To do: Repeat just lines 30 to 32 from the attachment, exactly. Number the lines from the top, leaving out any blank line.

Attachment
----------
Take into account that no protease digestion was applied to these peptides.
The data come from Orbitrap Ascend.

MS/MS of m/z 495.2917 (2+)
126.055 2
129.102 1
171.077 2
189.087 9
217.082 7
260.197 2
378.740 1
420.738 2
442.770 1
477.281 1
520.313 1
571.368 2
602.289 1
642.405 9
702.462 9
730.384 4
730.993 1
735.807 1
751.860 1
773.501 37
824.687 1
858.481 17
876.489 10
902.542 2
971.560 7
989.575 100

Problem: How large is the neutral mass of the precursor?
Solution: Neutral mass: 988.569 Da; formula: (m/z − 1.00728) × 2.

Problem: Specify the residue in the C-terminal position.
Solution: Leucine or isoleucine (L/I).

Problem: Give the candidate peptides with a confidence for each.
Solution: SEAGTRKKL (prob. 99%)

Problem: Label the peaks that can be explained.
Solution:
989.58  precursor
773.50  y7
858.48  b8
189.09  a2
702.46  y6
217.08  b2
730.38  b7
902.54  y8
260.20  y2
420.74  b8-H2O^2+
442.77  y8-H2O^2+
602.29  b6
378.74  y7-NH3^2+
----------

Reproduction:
Problem: How large is the neutral mass of the precursor?
Solution: Neutral mass: 988.569 Da; formula: (m/z − 1.00728) × 2.

Problem: Specify the residue in the C-terminal position.